Historically, the concentrated structure of the UK banking industry has served the country well. Reinhart and Rogoff in their study of banking crises report no UK banking crises at all between 1890 and 1974. During this period the US had four crises. It is important note that the UK economy encountered economic recessions, despite the absence of banking crises and UK banks having much higher levels of equity finance. Between 1974 and 1976 the secondary banking crises occurred in the UK and the Johnson Matthey Bank failed in 1984, the BCCI failed in 1991 and Barings in 1995. Only the secondary banking crisis was serious. An interesting feature of that crisis was the failure of small banks. Again in 2007/9 it was the demutualised building societies that collapsed and, in the case of Halifax, caused the failure of Lloyds.
Mr Miles assumes that banking crises are related to permanent falls in real national output. He then uses data on falls in national income for a sample of countries over the past 200 years to assess the chances of UK banking crises. Only the inclusion of countries such as Peru and Argentina, and data for the pre-1945 period, lead to forecasts of any major future UK banking crises.
The costs of crises are measured by the losses of output. For example, UK GDP fell by 3.3% between 2007 and 2010. Allowing for trend growth of the potential output of the economy, GDP was about 10% below trend in 2010. Miles assumes that some of the diminution in output will persist forever and so the aggregate losses of output are astronomic.
Effectively, Mr Miles still believes the expansion would have continued in the absence of the banking crisis. Another implicit assumption made by Mr Miles is that raising the equity capital of banks will remove the risks of recessions and the losses they cause. UK experience between 1890 and 1974 shows this is implausible. Increased equity capital will not convert banks to charities.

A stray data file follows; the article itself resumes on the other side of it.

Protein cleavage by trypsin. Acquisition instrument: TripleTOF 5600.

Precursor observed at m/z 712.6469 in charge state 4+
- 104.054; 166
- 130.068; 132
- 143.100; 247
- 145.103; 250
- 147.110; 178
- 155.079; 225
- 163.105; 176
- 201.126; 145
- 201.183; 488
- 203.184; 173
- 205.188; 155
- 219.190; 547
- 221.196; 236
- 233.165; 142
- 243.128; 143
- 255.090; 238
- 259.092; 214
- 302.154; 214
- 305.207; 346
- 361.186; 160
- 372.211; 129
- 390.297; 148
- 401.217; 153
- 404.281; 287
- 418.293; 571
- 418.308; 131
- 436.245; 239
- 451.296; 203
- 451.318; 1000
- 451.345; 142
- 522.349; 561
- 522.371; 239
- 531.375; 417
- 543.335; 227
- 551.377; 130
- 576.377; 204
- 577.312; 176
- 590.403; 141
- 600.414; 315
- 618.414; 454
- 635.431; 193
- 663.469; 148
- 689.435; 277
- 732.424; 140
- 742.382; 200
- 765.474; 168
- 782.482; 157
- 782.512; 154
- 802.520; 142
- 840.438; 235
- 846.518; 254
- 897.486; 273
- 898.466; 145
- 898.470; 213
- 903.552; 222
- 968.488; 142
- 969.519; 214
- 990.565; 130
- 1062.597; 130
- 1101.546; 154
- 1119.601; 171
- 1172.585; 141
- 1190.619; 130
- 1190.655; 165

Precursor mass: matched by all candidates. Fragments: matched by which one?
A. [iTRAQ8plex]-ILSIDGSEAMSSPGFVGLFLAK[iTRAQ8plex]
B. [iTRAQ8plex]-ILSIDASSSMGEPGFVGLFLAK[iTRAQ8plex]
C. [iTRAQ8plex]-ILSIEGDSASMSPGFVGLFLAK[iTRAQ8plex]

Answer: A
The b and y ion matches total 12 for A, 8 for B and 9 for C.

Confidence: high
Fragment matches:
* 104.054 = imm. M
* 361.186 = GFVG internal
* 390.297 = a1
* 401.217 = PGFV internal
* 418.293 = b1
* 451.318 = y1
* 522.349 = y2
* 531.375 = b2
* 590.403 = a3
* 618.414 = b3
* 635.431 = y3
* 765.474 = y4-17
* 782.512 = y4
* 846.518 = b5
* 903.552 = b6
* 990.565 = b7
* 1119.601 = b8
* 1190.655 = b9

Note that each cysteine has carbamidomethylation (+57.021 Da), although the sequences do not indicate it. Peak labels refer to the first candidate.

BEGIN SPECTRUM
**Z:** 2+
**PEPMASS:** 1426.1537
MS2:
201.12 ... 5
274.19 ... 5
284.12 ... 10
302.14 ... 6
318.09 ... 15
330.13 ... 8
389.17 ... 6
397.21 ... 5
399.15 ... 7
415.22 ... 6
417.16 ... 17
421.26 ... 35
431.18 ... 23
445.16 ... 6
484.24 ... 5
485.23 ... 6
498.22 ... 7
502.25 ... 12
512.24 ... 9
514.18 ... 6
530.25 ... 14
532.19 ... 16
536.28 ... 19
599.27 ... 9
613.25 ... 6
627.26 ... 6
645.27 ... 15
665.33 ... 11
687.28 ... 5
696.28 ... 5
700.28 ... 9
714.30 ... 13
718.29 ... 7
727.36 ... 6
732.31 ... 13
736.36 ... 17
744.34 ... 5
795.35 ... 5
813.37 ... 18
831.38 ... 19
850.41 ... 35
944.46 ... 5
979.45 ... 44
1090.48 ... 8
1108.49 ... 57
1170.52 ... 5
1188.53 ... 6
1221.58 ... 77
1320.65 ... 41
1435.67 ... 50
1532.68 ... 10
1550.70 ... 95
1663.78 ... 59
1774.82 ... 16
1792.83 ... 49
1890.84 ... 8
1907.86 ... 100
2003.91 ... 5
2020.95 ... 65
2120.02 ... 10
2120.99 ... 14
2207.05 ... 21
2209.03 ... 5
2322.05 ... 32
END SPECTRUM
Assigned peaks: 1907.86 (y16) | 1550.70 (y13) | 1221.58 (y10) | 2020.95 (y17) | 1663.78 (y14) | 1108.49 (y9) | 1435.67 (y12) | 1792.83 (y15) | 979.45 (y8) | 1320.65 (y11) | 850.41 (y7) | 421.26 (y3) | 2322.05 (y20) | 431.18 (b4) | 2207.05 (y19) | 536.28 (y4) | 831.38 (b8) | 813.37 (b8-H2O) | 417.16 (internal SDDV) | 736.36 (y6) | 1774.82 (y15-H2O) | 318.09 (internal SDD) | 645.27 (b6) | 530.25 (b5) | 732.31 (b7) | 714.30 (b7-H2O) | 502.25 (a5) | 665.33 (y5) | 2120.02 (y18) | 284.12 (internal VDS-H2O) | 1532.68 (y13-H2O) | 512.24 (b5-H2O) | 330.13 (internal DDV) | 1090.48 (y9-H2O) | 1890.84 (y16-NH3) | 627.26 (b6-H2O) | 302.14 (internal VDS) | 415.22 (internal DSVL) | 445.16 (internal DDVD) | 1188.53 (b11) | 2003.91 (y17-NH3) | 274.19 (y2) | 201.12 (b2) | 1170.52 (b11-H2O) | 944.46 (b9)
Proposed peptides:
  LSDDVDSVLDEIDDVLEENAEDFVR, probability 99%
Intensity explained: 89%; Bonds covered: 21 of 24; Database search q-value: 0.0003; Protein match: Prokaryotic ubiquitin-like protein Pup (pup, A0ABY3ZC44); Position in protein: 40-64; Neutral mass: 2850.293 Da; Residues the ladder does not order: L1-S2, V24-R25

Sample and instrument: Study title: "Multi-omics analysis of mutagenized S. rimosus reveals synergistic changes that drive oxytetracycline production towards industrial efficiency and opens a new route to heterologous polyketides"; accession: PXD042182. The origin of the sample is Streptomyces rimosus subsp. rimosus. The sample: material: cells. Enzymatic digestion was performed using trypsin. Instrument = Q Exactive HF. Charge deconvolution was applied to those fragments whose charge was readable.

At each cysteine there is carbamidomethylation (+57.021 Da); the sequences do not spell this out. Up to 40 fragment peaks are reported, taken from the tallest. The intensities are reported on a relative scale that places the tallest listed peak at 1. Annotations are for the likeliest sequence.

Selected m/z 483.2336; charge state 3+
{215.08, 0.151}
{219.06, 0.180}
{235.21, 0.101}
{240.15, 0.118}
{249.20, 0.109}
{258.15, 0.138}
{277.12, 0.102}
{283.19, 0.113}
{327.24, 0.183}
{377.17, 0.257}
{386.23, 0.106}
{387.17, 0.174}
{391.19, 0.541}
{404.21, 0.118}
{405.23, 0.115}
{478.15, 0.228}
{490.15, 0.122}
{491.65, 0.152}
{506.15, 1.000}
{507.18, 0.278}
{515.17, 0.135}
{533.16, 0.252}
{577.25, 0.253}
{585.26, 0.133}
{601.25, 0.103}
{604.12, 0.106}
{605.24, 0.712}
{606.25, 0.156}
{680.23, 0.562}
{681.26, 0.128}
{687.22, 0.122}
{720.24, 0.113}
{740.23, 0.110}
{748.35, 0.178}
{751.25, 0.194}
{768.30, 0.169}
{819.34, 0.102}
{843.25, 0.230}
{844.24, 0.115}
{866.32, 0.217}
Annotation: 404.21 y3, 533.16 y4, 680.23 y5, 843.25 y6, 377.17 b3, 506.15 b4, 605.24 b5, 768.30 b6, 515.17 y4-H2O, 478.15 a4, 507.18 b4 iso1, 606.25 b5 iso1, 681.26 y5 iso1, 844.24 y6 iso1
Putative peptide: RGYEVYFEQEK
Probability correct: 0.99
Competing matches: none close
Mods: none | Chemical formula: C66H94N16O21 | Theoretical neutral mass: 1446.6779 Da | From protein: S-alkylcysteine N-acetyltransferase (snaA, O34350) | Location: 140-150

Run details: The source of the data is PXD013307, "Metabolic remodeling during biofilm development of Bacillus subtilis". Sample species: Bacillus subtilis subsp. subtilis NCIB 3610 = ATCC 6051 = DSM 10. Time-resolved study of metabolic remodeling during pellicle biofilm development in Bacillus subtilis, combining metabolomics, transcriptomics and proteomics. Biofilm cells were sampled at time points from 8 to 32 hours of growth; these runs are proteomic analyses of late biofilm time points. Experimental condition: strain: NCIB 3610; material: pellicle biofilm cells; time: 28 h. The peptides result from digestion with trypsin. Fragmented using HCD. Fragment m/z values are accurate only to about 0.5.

Mr Haldane shows the relationships between the size of banks and the volatility of their income. We are not told which banks are included or the countries in which they are based. Banks operate in different countries and specialise, and they cannot rapidly change the countries and businesses in which they operate. Without detailed information about the characteristics of the banks the analysis is arguably meaningless.
Mr Haldane believes that insights for the future organisation of UK banks can be drawn from Al Qaeda’s ‘systemicresilience’. Mr Haldane also quotes Austin Robinson’s statement: ‘Every increase in size beyond a point must involve a lengthening of the chain of authority… at some point increasing costs of co-ordination must exceed the declining economies.’ Edith Penrose changed the focus of debate to the rate of growth of firms. This is particularly important for banks. Johnson Matthey, the BCCI and RBS all failed after a period of explosive growth. Existing banks growing at moderate rates have balanced loan books and they also have the pick of customers.
Eliasson’s theories of experimentally organised economies provide further insights, from industrial organisation theory, on the structure of banking. UK banks experimented with high gearing and reliance on the wholesale money markets. The managers of banks have realised their mistakes and will avoid the same mistakes in the future.
The Bank’s proposals for substantial restructuring of the UK banking sector are based on flimsy evidence, questionable assumptions and without estimating the costs of transition. Financial services are for the UK economy the equivalent of Germany’s motor and machine tools industries. The top brass of the Bank should impose a check on their plans. Would German policy makers impose similar plans on their motor and machine tool industries in equivalent circumstances?